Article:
|analytic integration||cohomological integration|
|measurable space||Poincaré duality|
|measure||orientation in generalized cohomology|
|volume form||(virtual) fundamental class|
|Riemann/Lebesgue integration of differential forms||push-forward in generalized cohomology/in differential cohomology|
There are different ways to define a differential volume element on a smooth manifold. Some of these definitions can be carried over to supergeometry, others cannot. The possibly most familiar way of talking about differential volume elements, in terms of top-degree differential forms, does not carry over to supermanifolds.
In supergeometry the notion of top-degree form does not in general make sense, since there are no top-degree wedge powers of “odd 1-forms”: if for instance and are odd functions on some super Cartesian space and and are their differential 1-forms, then the wedge product of these is symmetric in that
Notice the plus sign on the right, which is the product of one minus sign for interchanging and , and another minus sign for interchanging the two differentials. See at signs in supergeometry for more on this.
Accordingly, the wedge product of the differential of an odd function with itself does not in general vanish:
On the cartesian supermanifold with canonical even coordinate functions and canonical odd coordinate functions the differential form which one would want to regard as the canonical volume form is
Due to the above, this is not a top form, since for instance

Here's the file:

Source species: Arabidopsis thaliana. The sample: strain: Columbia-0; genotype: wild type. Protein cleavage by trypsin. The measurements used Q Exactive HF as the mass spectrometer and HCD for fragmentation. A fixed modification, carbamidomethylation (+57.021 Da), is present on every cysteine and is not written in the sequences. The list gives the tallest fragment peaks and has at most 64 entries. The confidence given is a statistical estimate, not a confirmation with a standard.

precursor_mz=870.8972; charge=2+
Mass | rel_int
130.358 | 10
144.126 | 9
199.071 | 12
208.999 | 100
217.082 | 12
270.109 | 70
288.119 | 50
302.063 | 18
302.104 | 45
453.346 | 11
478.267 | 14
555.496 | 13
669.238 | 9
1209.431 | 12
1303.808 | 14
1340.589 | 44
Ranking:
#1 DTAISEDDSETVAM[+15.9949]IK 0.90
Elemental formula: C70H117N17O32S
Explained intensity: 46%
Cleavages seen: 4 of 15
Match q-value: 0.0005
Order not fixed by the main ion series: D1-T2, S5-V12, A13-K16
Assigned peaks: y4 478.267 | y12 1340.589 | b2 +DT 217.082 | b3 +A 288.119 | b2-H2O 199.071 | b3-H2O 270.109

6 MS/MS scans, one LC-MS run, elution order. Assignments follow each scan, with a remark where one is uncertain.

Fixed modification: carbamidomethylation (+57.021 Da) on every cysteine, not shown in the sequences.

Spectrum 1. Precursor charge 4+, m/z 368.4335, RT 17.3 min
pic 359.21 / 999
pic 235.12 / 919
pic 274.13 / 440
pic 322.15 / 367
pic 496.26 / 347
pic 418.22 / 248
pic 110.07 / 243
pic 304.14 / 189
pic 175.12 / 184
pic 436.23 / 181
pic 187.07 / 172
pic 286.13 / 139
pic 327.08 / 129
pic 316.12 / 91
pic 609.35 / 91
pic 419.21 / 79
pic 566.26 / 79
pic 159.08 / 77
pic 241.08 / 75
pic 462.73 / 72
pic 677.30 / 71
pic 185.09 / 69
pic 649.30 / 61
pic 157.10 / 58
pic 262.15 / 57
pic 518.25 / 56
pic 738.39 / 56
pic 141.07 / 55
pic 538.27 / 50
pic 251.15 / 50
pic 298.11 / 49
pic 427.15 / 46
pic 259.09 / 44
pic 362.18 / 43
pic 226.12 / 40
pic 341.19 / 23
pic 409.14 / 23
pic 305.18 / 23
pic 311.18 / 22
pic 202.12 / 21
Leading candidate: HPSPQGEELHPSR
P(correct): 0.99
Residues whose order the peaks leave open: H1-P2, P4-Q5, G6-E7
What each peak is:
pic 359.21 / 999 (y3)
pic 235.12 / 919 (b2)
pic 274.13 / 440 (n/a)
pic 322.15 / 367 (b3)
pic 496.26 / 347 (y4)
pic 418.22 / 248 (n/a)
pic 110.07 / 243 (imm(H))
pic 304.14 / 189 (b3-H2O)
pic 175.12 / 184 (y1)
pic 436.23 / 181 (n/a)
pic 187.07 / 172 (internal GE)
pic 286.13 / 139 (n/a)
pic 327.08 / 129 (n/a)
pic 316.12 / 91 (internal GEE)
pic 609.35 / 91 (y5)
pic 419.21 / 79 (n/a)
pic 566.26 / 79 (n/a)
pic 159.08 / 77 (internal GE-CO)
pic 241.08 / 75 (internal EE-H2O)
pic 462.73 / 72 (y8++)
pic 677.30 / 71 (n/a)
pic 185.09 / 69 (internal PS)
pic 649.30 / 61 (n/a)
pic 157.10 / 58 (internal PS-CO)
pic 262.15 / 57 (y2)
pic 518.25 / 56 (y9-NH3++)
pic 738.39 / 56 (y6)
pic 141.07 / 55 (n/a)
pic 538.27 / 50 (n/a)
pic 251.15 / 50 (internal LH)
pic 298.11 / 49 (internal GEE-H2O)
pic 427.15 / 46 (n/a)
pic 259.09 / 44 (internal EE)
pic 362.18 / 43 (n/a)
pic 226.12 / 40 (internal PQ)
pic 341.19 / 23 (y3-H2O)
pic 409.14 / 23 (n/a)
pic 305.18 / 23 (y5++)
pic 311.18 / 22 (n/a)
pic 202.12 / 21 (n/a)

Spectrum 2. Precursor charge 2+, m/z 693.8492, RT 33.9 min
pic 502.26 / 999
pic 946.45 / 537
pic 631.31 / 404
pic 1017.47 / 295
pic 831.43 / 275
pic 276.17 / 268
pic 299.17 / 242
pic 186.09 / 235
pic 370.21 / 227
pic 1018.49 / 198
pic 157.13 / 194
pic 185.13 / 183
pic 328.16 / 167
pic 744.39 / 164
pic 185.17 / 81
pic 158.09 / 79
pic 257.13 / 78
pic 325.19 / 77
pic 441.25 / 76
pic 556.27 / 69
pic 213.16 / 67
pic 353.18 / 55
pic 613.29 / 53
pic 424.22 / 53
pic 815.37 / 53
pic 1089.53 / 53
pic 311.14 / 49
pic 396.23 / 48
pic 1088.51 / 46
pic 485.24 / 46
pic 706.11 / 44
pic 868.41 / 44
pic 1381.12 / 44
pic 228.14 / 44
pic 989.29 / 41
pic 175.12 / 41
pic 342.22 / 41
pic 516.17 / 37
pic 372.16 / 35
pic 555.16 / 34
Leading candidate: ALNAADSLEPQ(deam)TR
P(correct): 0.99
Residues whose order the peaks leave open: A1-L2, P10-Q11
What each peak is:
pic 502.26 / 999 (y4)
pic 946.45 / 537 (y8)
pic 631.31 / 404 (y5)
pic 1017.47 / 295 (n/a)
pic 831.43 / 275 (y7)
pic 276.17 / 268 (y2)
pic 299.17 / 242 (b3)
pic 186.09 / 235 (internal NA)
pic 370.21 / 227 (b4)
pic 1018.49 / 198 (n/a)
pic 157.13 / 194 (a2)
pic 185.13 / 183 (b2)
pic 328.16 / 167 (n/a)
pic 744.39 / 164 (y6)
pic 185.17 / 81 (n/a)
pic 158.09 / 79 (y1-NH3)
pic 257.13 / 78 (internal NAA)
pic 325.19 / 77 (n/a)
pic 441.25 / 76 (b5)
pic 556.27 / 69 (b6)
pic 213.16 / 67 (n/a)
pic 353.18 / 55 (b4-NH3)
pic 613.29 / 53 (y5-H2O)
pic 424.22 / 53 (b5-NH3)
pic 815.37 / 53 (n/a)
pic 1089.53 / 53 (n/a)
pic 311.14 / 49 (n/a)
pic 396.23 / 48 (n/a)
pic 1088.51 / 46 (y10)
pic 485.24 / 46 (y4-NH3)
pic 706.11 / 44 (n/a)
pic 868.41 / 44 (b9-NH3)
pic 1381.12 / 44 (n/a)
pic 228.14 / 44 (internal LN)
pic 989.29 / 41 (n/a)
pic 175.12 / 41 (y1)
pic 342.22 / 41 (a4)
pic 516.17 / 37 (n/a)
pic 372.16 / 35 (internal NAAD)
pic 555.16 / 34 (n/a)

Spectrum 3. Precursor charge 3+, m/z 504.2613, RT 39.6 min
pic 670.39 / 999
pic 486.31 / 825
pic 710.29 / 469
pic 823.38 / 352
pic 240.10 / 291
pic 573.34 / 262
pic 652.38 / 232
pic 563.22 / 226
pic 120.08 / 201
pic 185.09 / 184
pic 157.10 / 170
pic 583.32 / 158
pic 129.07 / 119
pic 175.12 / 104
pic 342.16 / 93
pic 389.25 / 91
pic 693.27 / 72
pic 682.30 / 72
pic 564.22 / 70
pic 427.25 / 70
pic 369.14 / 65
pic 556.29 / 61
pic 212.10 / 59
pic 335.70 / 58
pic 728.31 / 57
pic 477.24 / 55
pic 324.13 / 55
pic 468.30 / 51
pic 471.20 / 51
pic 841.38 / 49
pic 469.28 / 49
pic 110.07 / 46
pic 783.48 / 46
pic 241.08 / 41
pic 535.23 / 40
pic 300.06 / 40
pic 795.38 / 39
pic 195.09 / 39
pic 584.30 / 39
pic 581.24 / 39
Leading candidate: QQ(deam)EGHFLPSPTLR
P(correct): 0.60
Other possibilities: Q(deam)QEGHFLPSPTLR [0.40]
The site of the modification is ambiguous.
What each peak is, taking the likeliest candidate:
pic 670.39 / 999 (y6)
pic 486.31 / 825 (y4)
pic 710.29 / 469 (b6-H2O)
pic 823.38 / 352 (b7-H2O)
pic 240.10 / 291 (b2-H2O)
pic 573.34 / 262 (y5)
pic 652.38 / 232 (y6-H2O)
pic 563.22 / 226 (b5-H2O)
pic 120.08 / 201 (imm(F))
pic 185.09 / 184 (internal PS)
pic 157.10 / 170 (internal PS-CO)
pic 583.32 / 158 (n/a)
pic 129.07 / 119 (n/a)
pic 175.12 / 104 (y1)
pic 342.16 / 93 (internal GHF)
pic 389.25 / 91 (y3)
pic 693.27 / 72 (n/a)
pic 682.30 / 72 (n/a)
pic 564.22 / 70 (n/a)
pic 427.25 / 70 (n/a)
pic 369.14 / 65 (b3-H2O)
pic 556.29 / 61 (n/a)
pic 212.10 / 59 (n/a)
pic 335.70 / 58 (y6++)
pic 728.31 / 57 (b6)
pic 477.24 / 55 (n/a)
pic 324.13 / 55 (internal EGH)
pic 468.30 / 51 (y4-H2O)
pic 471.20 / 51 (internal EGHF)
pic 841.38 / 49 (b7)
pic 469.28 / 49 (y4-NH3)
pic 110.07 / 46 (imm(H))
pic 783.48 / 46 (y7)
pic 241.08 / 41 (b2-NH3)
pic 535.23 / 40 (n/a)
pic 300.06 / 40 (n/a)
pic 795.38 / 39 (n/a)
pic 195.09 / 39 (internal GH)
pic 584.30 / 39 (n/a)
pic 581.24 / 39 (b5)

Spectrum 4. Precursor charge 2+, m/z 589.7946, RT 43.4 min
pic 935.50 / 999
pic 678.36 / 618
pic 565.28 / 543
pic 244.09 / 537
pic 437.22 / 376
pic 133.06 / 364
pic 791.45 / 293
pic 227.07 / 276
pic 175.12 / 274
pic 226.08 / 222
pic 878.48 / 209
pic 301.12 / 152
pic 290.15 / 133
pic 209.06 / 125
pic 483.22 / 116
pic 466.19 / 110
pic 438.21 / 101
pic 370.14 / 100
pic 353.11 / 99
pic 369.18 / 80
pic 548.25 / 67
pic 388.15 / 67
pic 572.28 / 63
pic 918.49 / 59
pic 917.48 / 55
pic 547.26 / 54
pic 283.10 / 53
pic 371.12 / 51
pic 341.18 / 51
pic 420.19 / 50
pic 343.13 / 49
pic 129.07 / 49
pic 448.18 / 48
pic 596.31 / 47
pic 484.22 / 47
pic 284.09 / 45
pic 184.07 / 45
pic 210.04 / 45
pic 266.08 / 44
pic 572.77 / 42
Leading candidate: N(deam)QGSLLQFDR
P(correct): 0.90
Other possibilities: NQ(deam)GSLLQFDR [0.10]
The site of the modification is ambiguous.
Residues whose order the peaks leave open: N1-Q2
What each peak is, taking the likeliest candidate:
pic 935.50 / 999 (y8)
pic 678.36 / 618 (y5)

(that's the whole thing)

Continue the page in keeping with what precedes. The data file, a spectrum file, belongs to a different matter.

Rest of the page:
But this example also indicates the solution: apparently for integration it is not really essential that a form is a top power, what is rather essential is that it is, locally, the wedge product of a basis of 1-forms. This perspective then does lead to a sensible definition of volume forms (and more generally “integrable forms”) on supermanifolds, described below.
Therefore the naïve identification of differential volume measures with top degree forms has to be refined. The idea is to characterize a volume form by other means, in particular as an equivalence class of choices of bases for the space of 1-forms, and then to define integrable forms to be pairs consisting of such a generalized volume form and a multivector: this pair is supposed to represent the differential form one would obtain could one contract the multivector with the volume form, as in ordinary differential geometry.
An exposition of the standard lore is in
A general abstract discussion in terms of D-module theory is in